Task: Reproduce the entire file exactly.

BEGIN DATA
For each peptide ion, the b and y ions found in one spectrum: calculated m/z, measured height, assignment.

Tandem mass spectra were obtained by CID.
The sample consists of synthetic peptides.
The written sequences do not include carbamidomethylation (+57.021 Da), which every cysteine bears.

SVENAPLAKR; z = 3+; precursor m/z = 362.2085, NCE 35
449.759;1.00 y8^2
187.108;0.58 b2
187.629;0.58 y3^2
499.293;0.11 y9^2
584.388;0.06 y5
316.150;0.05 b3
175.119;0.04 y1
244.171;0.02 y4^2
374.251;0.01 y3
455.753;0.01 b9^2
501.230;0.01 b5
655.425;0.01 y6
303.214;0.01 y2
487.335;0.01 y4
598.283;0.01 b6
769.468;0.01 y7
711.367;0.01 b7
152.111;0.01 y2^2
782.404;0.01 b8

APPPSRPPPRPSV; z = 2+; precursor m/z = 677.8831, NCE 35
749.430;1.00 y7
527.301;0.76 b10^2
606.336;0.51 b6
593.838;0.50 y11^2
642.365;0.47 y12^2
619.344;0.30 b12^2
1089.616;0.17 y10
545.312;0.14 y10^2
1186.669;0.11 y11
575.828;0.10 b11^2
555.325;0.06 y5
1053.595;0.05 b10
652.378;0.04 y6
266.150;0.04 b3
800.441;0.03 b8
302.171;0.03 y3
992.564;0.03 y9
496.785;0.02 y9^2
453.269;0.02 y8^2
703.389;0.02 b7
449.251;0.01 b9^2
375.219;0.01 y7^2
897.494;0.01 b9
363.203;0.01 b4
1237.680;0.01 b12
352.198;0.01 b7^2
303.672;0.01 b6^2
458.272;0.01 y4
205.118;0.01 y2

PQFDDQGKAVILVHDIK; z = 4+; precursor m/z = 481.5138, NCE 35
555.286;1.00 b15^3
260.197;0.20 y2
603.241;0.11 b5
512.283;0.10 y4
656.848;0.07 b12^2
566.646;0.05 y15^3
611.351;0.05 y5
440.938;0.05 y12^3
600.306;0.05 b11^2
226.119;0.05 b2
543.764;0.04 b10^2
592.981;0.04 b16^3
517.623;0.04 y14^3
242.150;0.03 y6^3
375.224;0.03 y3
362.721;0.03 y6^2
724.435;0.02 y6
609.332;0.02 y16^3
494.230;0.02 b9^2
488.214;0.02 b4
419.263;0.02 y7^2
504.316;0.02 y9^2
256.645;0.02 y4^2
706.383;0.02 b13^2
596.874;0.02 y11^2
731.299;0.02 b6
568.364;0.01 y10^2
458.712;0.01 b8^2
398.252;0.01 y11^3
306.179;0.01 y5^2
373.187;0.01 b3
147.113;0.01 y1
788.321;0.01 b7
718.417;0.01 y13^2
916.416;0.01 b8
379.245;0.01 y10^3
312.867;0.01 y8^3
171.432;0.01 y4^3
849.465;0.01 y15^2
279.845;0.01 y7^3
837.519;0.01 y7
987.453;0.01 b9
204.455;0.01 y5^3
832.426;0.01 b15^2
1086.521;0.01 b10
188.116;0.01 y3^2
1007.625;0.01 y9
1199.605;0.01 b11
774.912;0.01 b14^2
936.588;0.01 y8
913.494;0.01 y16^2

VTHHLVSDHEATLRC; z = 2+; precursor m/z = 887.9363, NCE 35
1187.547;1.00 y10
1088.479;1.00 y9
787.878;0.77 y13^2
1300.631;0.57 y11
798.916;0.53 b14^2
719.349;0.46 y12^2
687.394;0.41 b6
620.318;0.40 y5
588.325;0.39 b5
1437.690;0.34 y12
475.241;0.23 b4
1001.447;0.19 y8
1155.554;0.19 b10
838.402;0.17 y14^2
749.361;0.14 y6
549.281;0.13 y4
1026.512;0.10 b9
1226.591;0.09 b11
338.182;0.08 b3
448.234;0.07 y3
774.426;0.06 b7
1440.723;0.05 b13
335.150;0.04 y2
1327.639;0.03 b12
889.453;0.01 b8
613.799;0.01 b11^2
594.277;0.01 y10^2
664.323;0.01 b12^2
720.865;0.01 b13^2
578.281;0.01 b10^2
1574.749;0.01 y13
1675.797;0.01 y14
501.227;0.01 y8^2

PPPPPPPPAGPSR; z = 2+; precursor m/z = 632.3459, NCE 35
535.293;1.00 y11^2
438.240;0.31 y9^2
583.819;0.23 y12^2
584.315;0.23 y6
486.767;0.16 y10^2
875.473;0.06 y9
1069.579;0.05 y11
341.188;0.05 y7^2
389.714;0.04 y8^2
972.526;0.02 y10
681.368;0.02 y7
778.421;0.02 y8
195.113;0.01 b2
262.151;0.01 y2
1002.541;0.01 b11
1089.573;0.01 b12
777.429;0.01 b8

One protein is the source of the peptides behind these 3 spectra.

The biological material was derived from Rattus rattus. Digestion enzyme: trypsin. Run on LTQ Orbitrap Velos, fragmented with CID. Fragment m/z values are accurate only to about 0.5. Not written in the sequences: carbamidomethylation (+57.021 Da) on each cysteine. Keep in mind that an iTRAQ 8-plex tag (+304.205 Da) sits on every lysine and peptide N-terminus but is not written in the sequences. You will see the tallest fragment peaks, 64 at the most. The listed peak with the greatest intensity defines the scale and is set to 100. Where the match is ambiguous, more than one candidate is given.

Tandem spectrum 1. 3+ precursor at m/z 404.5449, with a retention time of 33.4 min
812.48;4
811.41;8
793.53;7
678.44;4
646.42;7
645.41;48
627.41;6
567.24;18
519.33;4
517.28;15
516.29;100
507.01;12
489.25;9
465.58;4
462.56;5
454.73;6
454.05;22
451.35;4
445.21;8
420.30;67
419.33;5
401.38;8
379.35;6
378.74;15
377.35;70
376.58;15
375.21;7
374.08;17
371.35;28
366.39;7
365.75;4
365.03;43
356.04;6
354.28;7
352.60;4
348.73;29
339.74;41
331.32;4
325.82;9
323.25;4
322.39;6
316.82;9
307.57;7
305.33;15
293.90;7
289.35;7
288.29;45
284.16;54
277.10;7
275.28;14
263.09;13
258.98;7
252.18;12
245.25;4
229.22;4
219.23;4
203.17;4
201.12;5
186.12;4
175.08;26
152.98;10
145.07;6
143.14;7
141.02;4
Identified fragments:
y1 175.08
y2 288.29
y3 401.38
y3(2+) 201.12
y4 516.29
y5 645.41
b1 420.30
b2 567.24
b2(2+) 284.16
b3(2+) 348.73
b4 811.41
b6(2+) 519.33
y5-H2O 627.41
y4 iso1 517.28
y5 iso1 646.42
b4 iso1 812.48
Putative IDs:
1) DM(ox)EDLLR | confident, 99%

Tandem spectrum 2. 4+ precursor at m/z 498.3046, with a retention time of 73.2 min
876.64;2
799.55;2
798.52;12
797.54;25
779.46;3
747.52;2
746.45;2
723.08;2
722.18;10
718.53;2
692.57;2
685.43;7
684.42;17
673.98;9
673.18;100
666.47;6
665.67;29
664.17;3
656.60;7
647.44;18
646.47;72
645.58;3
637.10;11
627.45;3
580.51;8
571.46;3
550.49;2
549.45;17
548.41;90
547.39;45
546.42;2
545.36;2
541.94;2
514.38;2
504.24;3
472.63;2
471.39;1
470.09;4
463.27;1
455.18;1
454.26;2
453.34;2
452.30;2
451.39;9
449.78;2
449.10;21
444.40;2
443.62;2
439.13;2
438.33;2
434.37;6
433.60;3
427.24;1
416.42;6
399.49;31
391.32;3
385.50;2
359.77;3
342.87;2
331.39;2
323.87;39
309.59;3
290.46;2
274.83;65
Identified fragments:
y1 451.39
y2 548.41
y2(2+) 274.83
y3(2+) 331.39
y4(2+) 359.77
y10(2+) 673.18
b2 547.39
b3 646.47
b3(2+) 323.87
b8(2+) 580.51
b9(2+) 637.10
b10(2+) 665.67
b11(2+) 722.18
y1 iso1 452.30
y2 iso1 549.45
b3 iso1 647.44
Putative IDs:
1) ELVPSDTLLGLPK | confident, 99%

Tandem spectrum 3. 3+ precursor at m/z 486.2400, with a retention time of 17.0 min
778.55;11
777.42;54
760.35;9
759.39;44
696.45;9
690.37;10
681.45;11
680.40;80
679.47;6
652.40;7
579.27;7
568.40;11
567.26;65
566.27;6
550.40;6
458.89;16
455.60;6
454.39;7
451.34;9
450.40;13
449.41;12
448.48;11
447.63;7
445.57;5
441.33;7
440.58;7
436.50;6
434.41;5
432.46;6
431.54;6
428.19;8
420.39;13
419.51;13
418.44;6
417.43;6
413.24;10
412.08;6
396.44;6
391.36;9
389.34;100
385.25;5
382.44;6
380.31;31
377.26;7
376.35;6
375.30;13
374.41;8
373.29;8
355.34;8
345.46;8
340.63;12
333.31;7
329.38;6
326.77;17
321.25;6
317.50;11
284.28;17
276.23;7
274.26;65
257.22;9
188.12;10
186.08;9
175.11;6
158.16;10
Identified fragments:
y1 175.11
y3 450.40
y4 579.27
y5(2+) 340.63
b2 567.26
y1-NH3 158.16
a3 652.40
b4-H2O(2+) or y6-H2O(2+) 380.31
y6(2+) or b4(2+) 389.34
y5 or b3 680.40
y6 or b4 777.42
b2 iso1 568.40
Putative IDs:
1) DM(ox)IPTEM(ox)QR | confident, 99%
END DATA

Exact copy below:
For each peptide ion, the b and y ions found in one spectrum: calculated m/z, measured height, assignment.

Tandem mass spectra were obtained by CID.
The sample consists of synthetic peptides.
The written sequences do not include carbamidomethylation (+57.021 Da), which every cysteine bears.

SVENAPLAKR; z = 3+; precursor m/z = 362.2085, NCE 35
449.759;1.00 y8^2
187.108;0.58 b2
187.629;0.58 y3^2
499.293;0.11 y9^2
584.388;0.06 y5
316.150;0.05 b3
175.119;0.04 y1
244.171;0.02 y4^2
374.251;0.01 y3
455.753;0.01 b9^2
501.230;0.01 b5
655.425;0.01 y6
303.214;0.01 y2
487.335;0.01 y4
598.283;0.01 b6
769.468;0.01 y7
711.367;0.01 b7
152.111;0.01 y2^2
782.404;0.01 b8

APPPSRPPPRPSV; z = 2+; precursor m/z = 677.8831, NCE 35
749.430;1.00 y7
527.301;0.76 b10^2
606.336;0.51 b6
593.838;0.50 y11^2
642.365;0.47 y12^2
619.344;0.30 b12^2
1089.616;0.17 y10
545.312;0.14 y10^2
1186.669;0.11 y11
575.828;0.10 b11^2
555.325;0.06 y5
1053.595;0.05 b10
652.378;0.04 y6
266.150;0.04 b3
800.441;0.03 b8
302.171;0.03 y3
992.564;0.03 y9
496.785;0.02 y9^2
453.269;0.02 y8^2
703.389;0.02 b7
449.251;0.01 b9^2
375.219;0.01 y7^2
897.494;0.01 b9
363.203;0.01 b4
1237.680;0.01 b12
352.198;0.01 b7^2
303.672;0.01 b6^2
458.272;0.01 y4
205.118;0.01 y2

PQFDDQGKAVILVHDIK; z = 4+; precursor m/z = 481.5138, NCE 35
555.286;1.00 b15^3
260.197;0.20 y2
603.241;0.11 b5
512.283;0.10 y4
656.848;0.07 b12^2
566.646;0.05 y15^3
611.351;0.05 y5
440.938;0.05 y12^3
600.306;0.05 b11^2
226.119;0.05 b2
543.764;0.04 b10^2
592.981;0.04 b16^3
517.623;0.04 y14^3
242.150;0.03 y6^3
375.224;0.03 y3
362.721;0.03 y6^2
724.435;0.02 y6
609.332;0.02 y16^3
494.230;0.02 b9^2
488.214;0.02 b4
419.263;0.02 y7^2
504.316;0.02 y9^2
256.645;0.02 y4^2
706.383;0.02 b13^2
596.874;0.02 y11^2
731.299;0.02 b6
568.364;0.01 y10^2
458.712;0.01 b8^2
398.252;0.01 y11^3
306.179;0.01 y5^2
373.187;0.01 b3
147.113;0.01 y1
788.321;0.01 b7
718.417;0.01 y13^2
916.416;0.01 b8
379.245;0.01 y10^3
312.867;0.01 y8^3
171.432;0.01 y4^3
849.465;0.01 y15^2
279.845;0.01 y7^3
837.519;0.01 y7
987.453;0.01 b9
204.455;0.01 y5^3
832.426;0.01 b15^2
1086.521;0.01 b10
188.116;0.01 y3^2
1007.625;0.01 y9
1199.605;0.01 b11
774.912;0.01 b14^2
936.588;0.01 y8
913.494;0.01 y16^2

VTHHLVSDHEATLRC; z = 2+; precursor m/z = 887.9363, NCE 35
1187.547;1.00 y10
1088.479;1.00 y9
787.878;0.77 y13^2
1300.631;0.57 y11
798.916;0.53 b14^2
719.349;0.46 y12^2
687.394;0.41 b6
620.318;0.40 y5
588.325;0.39 b5
1437.690;0.34 y12
475.241;0.23 b4
1001.447;0.19 y8
1155.554;0.19 b10
838.402;0.17 y14^2
749.361;0.14 y6
549.281;0.13 y4
1026.512;0.10 b9
1226.591;0.09 b11
338.182;0.08 b3
448.234;0.07 y3
774.426;0.06 b7
1440.723;0.05 b13
335.150;0.04 y2
1327.639;0.03 b12
889.453;0.01 b8
613.799;0.01 b11^2
594.277;0.01 y10^2
664.323;0.01 b12^2
720.865;0.01 b13^2
578.281;0.01 b10^2
1574.749;0.01 y13
1675.797;0.01 y14
501.227;0.01 y8^2

PPPPPPPPAGPSR; z = 2+; precursor m/z = 632.3459, NCE 35
535.293;1.00 y11^2
438.240;0.31 y9^2
583.819;0.23 y12^2
584.315;0.23 y6
486.767;0.16 y10^2
875.473;0.06 y9
1069.579;0.05 y11
341.188;0.05 y7^2
389.714;0.04 y8^2
972.526;0.02 y10
681.368;0.02 y7
778.421;0.02 y8
195.113;0.01 b2
262.151;0.01 y2
1002.541;0.01 b11
1089.573;0.01 b12
777.429;0.01 b8

One protein is the source of the peptides behind these 3 spectra.

The biological material was derived from Rattus rattus. Digestion enzyme: trypsin. Run on LTQ Orbitrap Velos, fragmented with CID. Fragment m/z values are accurate only to about 0.5. Not written in the sequences: carbamidomethylation (+57.021 Da) on each cysteine. Keep in mind that an iTRAQ 8-plex tag (+304.205 Da) sits on every lysine and peptide N-terminus but is not written in the sequences. You will see the tallest fragment peaks, 64 at the most. The listed peak with the greatest intensity defines the scale and is set to 100. Where the match is ambiguous, more than one candidate is given.

Tandem spectrum 1. 3+ precursor at m/z 404.5449, with a retention time of 33.4 min
812.48;4
811.41;8
793.53;7
678.44;4
646.42;7
645.41;48
627.41;6
567.24;18
519.33;4
517.28;15
516.29;100
507.01;12
489.25;9
465.58;4
462.56;5
454.73;6
454.05;22
451.35;4
445.21;8
420.30;67
419.33;5
401.38;8
379.35;6
378.74;15
377.35;70
376.58;15
375.21;7
374.08;17
371.35;28
366.39;7
365.75;4
365.03;43
356.04;6
354.28;7
352.60;4
348.73;29
339.74;41
331.32;4
325.82;9
323.25;4
322.39;6
316.82;9
307.57;7
305.33;15
293.90;7
289.35;7
288.29;45
284.16;54
277.10;7
275.28;14
263.09;13
258.98;7
252.18;12
245.25;4
229.22;4
219.23;4
203.17;4
201.12;5
186.12;4
175.08;26
152.98;10
145.07;6
143.14;7
141.02;4
Identified fragments:
y1 175.08
y2 288.29
y3 401.38
y3(2+) 201.12
y4 516.29
y5 645.41
b1 420.30
b2 567.24
b2(2+) 284.16
b3(2+) 348.73
b4 811.41
b6(2+) 519.33
y5-H2O 627.41
y4 iso1 517.28
y5 iso1 646.42
b4 iso1 812.48
Putative IDs:
1) DM(ox)EDLLR | confident, 99%

Tandem spectrum 2. 4+ precursor at m/z 498.3046, with a retention time of 73.2 min
876.64;2
799.55;2
798.52;12
797.54;25
779.46;3
747.52;2
746.45;2
723.08;2
722.18;10
718.53;2
692.57;2
685.43;7
684.42;17
673.98;9
673.18;100
666.47;6
665.67;29
664.17;3
656.60;7
647.44;18
646.47;72
645.58;3
637.10;11
627.45;3
580.51;8
571.46;3
550.49;2
549.45;17
548.41;90
547.39;45
546.42;2
545.36;2
541.94;2
514.38;2
504.24;3
472.63;2
471.39;1
470.09;4
463.27;1
455.18;1
454.26;2
453.34;2
452.30;2
451.39;9
449.78;2
449.10;21
444.40;2
443.62;2
439.13;2
438.33;2
434.37;6
433.60;3
427.24;1
416.42;6
399.49;31
391.32;3
385.50;2
359.77;3
342.87;2
331.39;2
323.87;39
309.59;3
290.46;2
274.83;65
Identified fragments:
y1 451.39
y2 548.41
y2(2+) 274.83
y3(2+) 331.39
y4(2+) 359.77
y10(2+) 673.18
b2 547.39
b3 646.47
b3(2+) 323.87
b8(2+) 580.51
b9(2+) 637.10
b10(2+) 665.67
b11(2+) 722.18
y1 iso1 452.30
y2 iso1 549.45
b3 iso1 647.44
Putative IDs:
1) ELVPSDTLLGLPK | confident, 99%

Tandem spectrum 3. 3+ precursor at m/z 486.2400, with a retention time of 17.0 min
778.55;11
777.42;54
760.35;9
759.39;44
696.45;9
690.37;10
681.45;11
680.40;80
679.47;6
652.40;7
579.27;7
568.40;11
567.26;65
566.27;6
550.40;6
458.89;16
455.60;6
454.39;7
451.34;9
450.40;13
449.41;12
448.48;11
447.63;7
445.57;5
441.33;7
440.58;7
436.50;6
434.41;5
432.46;6
431.54;6
428.19;8
420.39;13
419.51;13
418.44;6
417.43;6
413.24;10
412.08;6
396.44;6
391.36;9
389.34;100
385.25;5
382.44;6
380.31;31
377.26;7
376.35;6
375.30;13
374.41;8
373.29;8
355.34;8
345.46;8
340.63;12
333.31;7
329.38;6
326.77;17
321.25;6
317.50;11
284.28;17
276.23;7
274.26;65
257.22;9
188.12;10
186.08;9
175.11;6
158.16;10
Identified fragments:
y1 175.11
y3 450.40
y4 579.27
y5(2+) 340.63
b2 567.26
y1-NH3 158.16
a3 652.40
b4-H2O(2+) or y6-H2O(2+) 380.31
y6(2+) or b4(2+) 389.34
y5 or b3 680.40
y6 or b4 777.42
b2 iso1 568.40
Putative IDs:
1) DM(ox)IPTEM(ox)QR | confident, 99%